GILKES – Leslie Francis

“Two 9 Sqdn Air Gunners before Hamburg. Probably 2-3/8/43. Sgt. J.C. Dickinson RCAF & Sgt. L.F. Gilkes from Trinidad.” [Source & copyright: W. Woollard Garbett/ Goulding Collection – courtesy AE]

1810281 – Flight Sergeant – RAFVR – Gunner – 9 Sqn, 5 Group – Lancaster – KIA

Volunteer Trinidad trained at Piarco Nov 42. Lancaster ED 493, Pilot Sgt D McKenzie was lost on a bombing mission on Hamburg on 2 Aug 1943. They flew through the great storm and probably bombed south of the target. Flying well south of the return route, the aircraft was shot down at approx 0130hrs by an ME 110 nighfighter of IV-NJG, flown by Ofar K Scherfling. The crew were on their 7th mission of their 1st tour. Aircraft crashed into the sea just off the coast of Texel, Holland. All crew perished. Bodies never recovered.

Gilkes name commemorated on the Runnymede memorial, Panel 150. Son of Joseph and Octavia Gilkes, of Siparia, Trinidad, West Indies. [Source: CMHA] Name: GILKES, LESLIE FRANCIS Initials: L F Nationality: United Kingdom Rank: Sergeant Regiment/Service: Royal Air Force Volunteer Reserve Unit Text: 9 Sqdn. Date of Death: 03/08/1943 Service No: 1810281 Additional information: Son of Joseph and Octavia Gilkes, of Siparia, Trinidad, West Indies. Casualty Type: Commonwealth War Dead Grave/Memorial Reference: Panel 150. Memorial: RUNNYMEDE MEMORIAL

8 additions to “GILKES – Leslie Francis”

  1. Andy Mackenzie adds:

    Most of this story is true, however Leslie and his crew were on their 9th mission and were returning home when they were shot down off the Coast of Holland at about half past three in the morning.
    I think 4 of the 7 men were later recovered and are buried in various Dutch cemeteries. Leslie, his fellow gunner ‘Willie’ Welsh and the crew’s Engineer were never found and are commemorated at Runnymede.
    I will remember them all.

  2. John Hardcastle adds:

    I can advise that my uncle, Donald Hector MacKenzie, as far as I am aware, was the sole survivor of ED 493 shot down over Hamburg on 2nd/3rd August 1943. Family tale is that he was put into a POW camp in East Germany that also housed french slave-labour used for road mending etc. My uncle was a fluent french speaker, having been born and brought up in Paris living there up and until they were forced to flee when the Germans rolled into France, and was able to infiltrate the french side of the POW camp. During a work party outside the camp he commandeered a lorry and headed off towards the Russian front. The Russians put him into a POW camp. With help he was able to escape through Finland and returned safely to UK. The story I can’t guarantee, but my uncle did survive the war.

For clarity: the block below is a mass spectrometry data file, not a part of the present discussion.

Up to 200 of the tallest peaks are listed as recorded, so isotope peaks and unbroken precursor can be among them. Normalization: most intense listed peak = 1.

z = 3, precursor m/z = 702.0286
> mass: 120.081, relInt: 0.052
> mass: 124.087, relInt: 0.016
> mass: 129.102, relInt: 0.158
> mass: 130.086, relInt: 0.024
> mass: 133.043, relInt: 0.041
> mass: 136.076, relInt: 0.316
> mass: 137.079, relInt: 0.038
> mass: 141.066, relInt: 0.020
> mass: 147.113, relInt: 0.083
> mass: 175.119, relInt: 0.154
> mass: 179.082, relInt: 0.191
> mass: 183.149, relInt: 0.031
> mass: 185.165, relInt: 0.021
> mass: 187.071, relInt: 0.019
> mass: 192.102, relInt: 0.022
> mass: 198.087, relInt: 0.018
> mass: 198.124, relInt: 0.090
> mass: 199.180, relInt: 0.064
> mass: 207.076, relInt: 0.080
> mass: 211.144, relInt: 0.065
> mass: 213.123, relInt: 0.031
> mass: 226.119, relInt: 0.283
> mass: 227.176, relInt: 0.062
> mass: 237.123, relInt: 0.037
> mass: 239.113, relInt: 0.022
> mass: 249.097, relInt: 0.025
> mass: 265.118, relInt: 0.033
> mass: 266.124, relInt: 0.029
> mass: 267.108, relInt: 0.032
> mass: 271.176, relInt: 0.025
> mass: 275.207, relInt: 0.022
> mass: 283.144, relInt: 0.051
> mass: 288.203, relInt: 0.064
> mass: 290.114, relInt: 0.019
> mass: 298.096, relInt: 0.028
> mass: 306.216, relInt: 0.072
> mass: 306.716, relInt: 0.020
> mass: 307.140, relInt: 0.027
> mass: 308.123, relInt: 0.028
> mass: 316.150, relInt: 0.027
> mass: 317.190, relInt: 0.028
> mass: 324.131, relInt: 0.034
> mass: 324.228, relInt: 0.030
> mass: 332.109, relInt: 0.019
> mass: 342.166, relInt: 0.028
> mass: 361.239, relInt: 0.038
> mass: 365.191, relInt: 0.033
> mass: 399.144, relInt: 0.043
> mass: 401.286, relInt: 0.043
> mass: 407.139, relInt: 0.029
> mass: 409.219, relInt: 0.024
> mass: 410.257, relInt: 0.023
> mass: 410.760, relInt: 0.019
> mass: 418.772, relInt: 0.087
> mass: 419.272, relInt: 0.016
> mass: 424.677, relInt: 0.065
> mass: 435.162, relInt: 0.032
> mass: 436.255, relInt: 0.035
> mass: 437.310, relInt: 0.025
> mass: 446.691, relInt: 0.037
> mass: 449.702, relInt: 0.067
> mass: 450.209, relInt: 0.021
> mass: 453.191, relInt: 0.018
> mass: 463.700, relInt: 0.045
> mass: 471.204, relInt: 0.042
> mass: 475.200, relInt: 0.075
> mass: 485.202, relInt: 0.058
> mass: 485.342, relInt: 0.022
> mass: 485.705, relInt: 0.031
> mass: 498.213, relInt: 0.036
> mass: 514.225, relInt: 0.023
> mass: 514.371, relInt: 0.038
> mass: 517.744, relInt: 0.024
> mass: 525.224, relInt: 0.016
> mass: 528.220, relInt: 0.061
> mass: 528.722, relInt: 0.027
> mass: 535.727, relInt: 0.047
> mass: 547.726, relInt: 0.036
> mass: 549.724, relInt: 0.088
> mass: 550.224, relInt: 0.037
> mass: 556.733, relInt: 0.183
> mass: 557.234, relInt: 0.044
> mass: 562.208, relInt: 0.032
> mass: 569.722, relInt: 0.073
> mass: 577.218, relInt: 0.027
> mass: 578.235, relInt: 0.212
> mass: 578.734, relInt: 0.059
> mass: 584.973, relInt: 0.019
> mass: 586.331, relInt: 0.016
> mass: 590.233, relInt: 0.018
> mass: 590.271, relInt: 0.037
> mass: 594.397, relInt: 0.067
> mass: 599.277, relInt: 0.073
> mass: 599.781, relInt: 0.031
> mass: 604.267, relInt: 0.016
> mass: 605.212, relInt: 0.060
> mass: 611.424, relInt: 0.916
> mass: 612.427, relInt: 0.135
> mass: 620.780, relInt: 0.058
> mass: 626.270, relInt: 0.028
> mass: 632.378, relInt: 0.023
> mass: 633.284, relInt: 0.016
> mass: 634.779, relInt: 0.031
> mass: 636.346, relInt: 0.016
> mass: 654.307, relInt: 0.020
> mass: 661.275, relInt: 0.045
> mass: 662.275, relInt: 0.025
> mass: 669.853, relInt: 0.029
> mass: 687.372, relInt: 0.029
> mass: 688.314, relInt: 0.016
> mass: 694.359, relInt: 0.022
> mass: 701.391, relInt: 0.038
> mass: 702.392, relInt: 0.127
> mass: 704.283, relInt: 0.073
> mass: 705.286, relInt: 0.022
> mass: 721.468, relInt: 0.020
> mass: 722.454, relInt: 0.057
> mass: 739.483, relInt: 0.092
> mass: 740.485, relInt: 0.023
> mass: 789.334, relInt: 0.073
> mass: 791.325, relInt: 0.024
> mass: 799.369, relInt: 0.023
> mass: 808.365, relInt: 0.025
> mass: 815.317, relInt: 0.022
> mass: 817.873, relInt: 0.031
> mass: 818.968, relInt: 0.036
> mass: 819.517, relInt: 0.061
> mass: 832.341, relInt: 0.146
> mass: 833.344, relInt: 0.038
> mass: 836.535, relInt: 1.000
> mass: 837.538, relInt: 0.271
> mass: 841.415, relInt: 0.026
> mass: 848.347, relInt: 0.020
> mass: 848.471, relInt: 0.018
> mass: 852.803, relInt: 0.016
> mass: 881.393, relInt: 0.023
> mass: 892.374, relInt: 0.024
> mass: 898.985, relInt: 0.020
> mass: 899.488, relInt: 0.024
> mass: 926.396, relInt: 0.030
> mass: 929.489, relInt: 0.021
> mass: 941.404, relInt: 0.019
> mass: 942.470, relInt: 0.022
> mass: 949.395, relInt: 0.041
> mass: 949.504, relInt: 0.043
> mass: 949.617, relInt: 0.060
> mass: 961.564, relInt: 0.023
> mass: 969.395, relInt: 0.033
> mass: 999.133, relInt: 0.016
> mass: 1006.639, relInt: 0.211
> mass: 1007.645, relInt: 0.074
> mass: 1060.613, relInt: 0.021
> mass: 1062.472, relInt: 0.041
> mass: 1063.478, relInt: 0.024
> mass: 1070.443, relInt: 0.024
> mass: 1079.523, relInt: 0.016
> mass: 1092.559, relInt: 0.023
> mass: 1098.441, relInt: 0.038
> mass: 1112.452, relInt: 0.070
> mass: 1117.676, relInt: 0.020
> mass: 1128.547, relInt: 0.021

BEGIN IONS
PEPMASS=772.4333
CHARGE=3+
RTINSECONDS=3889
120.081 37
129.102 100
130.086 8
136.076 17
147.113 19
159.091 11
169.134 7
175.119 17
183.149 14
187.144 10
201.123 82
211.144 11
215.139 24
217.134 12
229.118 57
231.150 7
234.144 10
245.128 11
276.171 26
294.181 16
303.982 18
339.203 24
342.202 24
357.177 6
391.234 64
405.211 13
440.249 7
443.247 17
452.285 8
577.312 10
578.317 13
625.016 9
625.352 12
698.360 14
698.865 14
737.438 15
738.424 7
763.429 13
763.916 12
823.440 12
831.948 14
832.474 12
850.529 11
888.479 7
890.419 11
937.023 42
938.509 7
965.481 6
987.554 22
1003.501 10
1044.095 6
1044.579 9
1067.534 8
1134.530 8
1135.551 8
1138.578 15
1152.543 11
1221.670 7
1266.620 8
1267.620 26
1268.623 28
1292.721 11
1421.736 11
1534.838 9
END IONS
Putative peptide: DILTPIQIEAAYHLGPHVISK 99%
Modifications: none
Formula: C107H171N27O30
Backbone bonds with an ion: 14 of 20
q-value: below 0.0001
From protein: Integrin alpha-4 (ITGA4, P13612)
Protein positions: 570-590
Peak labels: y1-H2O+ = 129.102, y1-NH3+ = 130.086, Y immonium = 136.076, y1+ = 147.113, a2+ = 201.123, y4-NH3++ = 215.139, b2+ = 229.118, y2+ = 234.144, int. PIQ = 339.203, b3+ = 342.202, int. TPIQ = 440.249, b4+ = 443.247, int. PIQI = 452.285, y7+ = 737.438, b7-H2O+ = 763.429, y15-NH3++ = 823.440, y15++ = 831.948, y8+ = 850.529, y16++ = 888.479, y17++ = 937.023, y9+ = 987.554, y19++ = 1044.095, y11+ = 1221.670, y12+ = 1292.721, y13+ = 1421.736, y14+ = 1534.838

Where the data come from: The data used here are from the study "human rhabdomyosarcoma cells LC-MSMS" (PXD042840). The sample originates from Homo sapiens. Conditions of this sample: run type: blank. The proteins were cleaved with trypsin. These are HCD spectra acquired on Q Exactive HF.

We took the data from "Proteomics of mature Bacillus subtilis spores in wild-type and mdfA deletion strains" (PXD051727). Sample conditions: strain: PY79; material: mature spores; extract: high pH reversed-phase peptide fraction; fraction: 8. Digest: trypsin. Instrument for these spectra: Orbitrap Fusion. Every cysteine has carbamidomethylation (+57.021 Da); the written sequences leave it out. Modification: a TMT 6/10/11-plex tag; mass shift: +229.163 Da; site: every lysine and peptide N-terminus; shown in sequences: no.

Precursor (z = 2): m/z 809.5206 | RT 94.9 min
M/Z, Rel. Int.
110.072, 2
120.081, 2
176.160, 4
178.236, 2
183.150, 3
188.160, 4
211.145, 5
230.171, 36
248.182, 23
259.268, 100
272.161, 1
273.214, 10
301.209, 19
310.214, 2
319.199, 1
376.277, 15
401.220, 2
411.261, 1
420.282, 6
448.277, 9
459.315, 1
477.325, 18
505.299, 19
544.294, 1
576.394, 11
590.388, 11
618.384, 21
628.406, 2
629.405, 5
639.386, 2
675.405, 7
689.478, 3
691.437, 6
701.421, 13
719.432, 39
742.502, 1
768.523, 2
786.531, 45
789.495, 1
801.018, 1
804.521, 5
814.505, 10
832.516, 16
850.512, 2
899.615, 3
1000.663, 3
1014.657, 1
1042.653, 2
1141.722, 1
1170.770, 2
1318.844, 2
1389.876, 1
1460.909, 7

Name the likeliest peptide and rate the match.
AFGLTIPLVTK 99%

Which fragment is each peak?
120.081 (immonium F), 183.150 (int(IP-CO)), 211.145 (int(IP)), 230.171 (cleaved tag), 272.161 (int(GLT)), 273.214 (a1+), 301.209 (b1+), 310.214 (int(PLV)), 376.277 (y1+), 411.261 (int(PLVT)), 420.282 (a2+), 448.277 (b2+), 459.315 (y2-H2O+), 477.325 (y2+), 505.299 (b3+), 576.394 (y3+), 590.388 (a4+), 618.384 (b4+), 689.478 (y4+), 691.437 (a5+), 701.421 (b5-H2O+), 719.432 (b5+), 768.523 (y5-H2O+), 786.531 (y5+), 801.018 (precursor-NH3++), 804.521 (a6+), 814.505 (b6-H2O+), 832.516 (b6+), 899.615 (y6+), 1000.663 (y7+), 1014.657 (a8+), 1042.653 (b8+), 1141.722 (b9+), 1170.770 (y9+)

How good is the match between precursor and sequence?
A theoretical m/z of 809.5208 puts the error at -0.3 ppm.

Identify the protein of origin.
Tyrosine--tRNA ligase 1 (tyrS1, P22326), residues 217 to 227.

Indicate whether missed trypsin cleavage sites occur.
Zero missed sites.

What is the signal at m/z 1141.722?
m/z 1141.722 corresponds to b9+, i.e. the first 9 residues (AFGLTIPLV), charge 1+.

3. Shawn MacKenzie adds:


    Your uncle, so you are Donald MacKenzie’s sisters son?

    Donald Hector MacKenzie is/was my father, never met the man, however your story matches verbatim what I have as the limited knowledge of his war time experience from my mother.

    Mac MacKenzie was married to a Canadian, in Hamburg.

  4. John Hardcastle adds:

    Shawn – very pleased to get your response – my mother and your father had little or no contact after their father died. You can view our family history on ancestry website. I have a few early photos of your father if that is of interest.

  5. Andrew adds:

    There were firstly no survivors of the loss of the above lancaster.
    The captain was not Donald Hector MacKenzie but David Mackenzie from Scotland. He had two sisters, both of whom are now deceased, I believe.

  6. John Hardcastle adds:

    Andrew – many thanks for your advice (my family records have proved to be inaccurate). Reviewing the records it now seems likely he was a crew member of a Halifax that crashed near Asbach 10/11 August 1943. Plane based at RAF Snaith. He was POW in StalagLuft 6 Heydekrug – POW No. 1324.

  7. Alice Dickinson adds:

    My grandfather passed away several years ago, but I am one of many grandchildren. It’s astonishing to see him sitting there on the left. My father is the second-eldest child of John C. Dickinson (1 of 4), who settled in Saskatchewan with an Englishwoman after the war.

  8. Clive Smith adds:

    Hi Alice

    I’m interested in your grandfather’s service with 9 Squadron if you see this post and want to get in touch.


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